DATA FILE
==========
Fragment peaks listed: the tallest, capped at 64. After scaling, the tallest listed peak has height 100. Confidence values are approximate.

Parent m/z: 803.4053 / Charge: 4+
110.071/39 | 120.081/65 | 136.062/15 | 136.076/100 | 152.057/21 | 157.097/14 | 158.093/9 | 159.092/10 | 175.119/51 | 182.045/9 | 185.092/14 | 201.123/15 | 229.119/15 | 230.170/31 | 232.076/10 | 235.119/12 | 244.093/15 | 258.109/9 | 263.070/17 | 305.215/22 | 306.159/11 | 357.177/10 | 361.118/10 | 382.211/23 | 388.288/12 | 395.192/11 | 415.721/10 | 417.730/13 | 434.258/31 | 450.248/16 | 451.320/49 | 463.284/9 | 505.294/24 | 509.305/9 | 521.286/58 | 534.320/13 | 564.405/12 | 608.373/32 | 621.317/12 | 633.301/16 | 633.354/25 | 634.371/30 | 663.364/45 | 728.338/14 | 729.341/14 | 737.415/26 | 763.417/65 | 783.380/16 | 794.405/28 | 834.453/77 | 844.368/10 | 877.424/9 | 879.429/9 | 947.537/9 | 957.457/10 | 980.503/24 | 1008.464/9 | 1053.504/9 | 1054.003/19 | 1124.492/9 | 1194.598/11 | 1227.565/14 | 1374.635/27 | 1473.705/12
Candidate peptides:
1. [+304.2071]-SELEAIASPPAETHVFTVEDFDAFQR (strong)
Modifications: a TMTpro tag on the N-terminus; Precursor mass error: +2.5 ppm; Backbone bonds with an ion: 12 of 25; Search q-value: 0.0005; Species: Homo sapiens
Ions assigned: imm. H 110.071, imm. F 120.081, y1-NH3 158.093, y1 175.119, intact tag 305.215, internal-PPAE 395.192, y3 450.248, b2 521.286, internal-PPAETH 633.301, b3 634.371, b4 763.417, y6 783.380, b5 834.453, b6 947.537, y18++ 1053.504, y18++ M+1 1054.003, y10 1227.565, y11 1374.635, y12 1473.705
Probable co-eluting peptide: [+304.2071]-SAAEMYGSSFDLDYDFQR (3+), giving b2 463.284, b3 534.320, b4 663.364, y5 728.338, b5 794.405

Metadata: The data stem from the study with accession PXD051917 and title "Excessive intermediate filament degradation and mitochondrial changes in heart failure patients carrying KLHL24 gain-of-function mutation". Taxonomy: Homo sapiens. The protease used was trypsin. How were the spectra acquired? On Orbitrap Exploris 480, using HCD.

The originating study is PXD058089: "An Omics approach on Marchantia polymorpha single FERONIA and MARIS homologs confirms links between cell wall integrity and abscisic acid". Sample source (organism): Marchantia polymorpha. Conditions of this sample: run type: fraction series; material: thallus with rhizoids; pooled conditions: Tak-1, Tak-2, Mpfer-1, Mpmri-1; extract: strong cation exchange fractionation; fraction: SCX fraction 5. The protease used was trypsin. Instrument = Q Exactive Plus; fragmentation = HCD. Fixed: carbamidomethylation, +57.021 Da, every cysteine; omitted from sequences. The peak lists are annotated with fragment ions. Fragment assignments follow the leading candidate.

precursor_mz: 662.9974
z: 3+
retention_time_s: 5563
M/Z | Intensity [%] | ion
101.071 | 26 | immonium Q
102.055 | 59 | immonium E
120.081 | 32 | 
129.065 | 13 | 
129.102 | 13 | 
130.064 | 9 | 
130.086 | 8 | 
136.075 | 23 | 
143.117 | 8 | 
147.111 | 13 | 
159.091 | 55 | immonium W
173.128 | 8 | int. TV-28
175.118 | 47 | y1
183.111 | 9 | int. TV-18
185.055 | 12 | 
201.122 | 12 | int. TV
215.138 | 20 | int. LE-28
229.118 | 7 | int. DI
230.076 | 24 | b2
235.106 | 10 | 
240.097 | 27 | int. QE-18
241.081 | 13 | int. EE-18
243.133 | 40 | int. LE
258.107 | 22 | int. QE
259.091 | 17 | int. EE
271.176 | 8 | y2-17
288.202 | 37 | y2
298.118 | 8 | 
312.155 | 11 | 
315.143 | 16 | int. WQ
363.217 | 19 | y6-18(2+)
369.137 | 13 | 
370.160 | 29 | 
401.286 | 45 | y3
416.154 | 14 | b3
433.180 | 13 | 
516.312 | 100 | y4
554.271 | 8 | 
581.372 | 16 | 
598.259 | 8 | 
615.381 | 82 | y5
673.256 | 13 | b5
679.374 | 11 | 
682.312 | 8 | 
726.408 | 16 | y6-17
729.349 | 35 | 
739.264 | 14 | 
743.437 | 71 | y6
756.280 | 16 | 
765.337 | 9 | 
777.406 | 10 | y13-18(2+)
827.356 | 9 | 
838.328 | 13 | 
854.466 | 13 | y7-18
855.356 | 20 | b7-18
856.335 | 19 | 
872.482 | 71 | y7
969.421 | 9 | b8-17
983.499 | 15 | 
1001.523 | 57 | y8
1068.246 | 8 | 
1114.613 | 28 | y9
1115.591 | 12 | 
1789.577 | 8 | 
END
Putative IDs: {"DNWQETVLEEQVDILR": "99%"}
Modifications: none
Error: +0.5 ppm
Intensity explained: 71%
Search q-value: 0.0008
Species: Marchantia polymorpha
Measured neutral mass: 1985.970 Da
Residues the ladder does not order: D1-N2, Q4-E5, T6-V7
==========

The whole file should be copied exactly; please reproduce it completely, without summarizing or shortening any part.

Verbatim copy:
Fragment peaks listed: the tallest, capped at 64. After scaling, the tallest listed peak has height 100. Confidence values are approximate.

Parent m/z: 803.4053 / Charge: 4+
110.071/39 | 120.081/65 | 136.062/15 | 136.076/100 | 152.057/21 | 157.097/14 | 158.093/9 | 159.092/10 | 175.119/51 | 182.045/9 | 185.092/14 | 201.123/15 | 229.119/15 | 230.170/31 | 232.076/10 | 235.119/12 | 244.093/15 | 258.109/9 | 263.070/17 | 305.215/22 | 306.159/11 | 357.177/10 | 361.118/10 | 382.211/23 | 388.288/12 | 395.192/11 | 415.721/10 | 417.730/13 | 434.258/31 | 450.248/16 | 451.320/49 | 463.284/9 | 505.294/24 | 509.305/9 | 521.286/58 | 534.320/13 | 564.405/12 | 608.373/32 | 621.317/12 | 633.301/16 | 633.354/25 | 634.371/30 | 663.364/45 | 728.338/14 | 729.341/14 | 737.415/26 | 763.417/65 | 783.380/16 | 794.405/28 | 834.453/77 | 844.368/10 | 877.424/9 | 879.429/9 | 947.537/9 | 957.457/10 | 980.503/24 | 1008.464/9 | 1053.504/9 | 1054.003/19 | 1124.492/9 | 1194.598/11 | 1227.565/14 | 1374.635/27 | 1473.705/12
Candidate peptides:
1. [+304.2071]-SELEAIASPPAETHVFTVEDFDAFQR (strong)
Modifications: a TMTpro tag on the N-terminus; Precursor mass error: +2.5 ppm; Backbone bonds with an ion: 12 of 25; Search q-value: 0.0005; Species: Homo sapiens
Ions assigned: imm. H 110.071, imm. F 120.081, y1-NH3 158.093, y1 175.119, intact tag 305.215, internal-PPAE 395.192, y3 450.248, b2 521.286, internal-PPAETH 633.301, b3 634.371, b4 763.417, y6 783.380, b5 834.453, b6 947.537, y18++ 1053.504, y18++ M+1 1054.003, y10 1227.565, y11 1374.635, y12 1473.705
Probable co-eluting peptide: [+304.2071]-SAAEMYGSSFDLDYDFQR (3+), giving b2 463.284, b3 534.320, b4 663.364, y5 728.338, b5 794.405

Metadata: The data stem from the study with accession PXD051917 and title "Excessive intermediate filament degradation and mitochondrial changes in heart failure patients carrying KLHL24 gain-of-function mutation". Taxonomy: Homo sapiens. The protease used was trypsin. How were the spectra acquired? On Orbitrap Exploris 480, using HCD.

The originating study is PXD058089: "An Omics approach on Marchantia polymorpha single FERONIA and MARIS homologs confirms links between cell wall integrity and abscisic acid". Sample source (organism): Marchantia polymorpha. Conditions of this sample: run type: fraction series; material: thallus with rhizoids; pooled conditions: Tak-1, Tak-2, Mpfer-1, Mpmri-1; extract: strong cation exchange fractionation; fraction: SCX fraction 5. The protease used was trypsin. Instrument = Q Exactive Plus; fragmentation = HCD. Fixed: carbamidomethylation, +57.021 Da, every cysteine; omitted from sequences. The peak lists are annotated with fragment ions. Fragment assignments follow the leading candidate.

precursor_mz: 662.9974
z: 3+
retention_time_s: 5563
M/Z | Intensity [%] | ion
101.071 | 26 | immonium Q
102.055 | 59 | immonium E
120.081 | 32 | 
129.065 | 13 | 
129.102 | 13 | 
130.064 | 9 | 
130.086 | 8 | 
136.075 | 23 | 
143.117 | 8 | 
147.111 | 13 | 
159.091 | 55 | immonium W
173.128 | 8 | int. TV-28
175.118 | 47 | y1
183.111 | 9 | int. TV-18
185.055 | 12 | 
201.122 | 12 | int. TV
215.138 | 20 | int. LE-28
229.118 | 7 | int. DI
230.076 | 24 | b2
235.106 | 10 | 
240.097 | 27 | int. QE-18
241.081 | 13 | int. EE-18
243.133 | 40 | int. LE
258.107 | 22 | int. QE
259.091 | 17 | int. EE
271.176 | 8 | y2-17
288.202 | 37 | y2
298.118 | 8 | 
312.155 | 11 | 
315.143 | 16 | int. WQ
363.217 | 19 | y6-18(2+)
369.137 | 13 | 
370.160 | 29 | 
401.286 | 45 | y3
416.154 | 14 | b3
433.180 | 13 | 
516.312 | 100 | y4
554.271 | 8 | 
581.372 | 16 | 
598.259 | 8 | 
615.381 | 82 | y5
673.256 | 13 | b5
679.374 | 11 | 
682.312 | 8 | 
726.408 | 16 | y6-17
729.349 | 35 | 
739.264 | 14 | 
743.437 | 71 | y6
756.280 | 16 | 
765.337 | 9 | 
777.406 | 10 | y13-18(2+)
827.356 | 9 | 
838.328 | 13 | 
854.466 | 13 | y7-18
855.356 | 20 | b7-18
856.335 | 19 | 
872.482 | 71 | y7
969.421 | 9 | b8-17
983.499 | 15 | 
1001.523 | 57 | y8
1068.246 | 8 | 
1114.613 | 28 | y9
1115.591 | 12 | 
1789.577 | 8 | 
END
Putative IDs: {"DNWQETVLEEQVDILR": "99%"}
Modifications: none
Error: +0.5 ppm
Intensity explained: 71%
Search q-value: 0.0008
Species: Marchantia polymorpha
Measured neutral mass: 1985.970 Da
Residues the ladder does not order: D1-N2, Q4-E5, T6-V7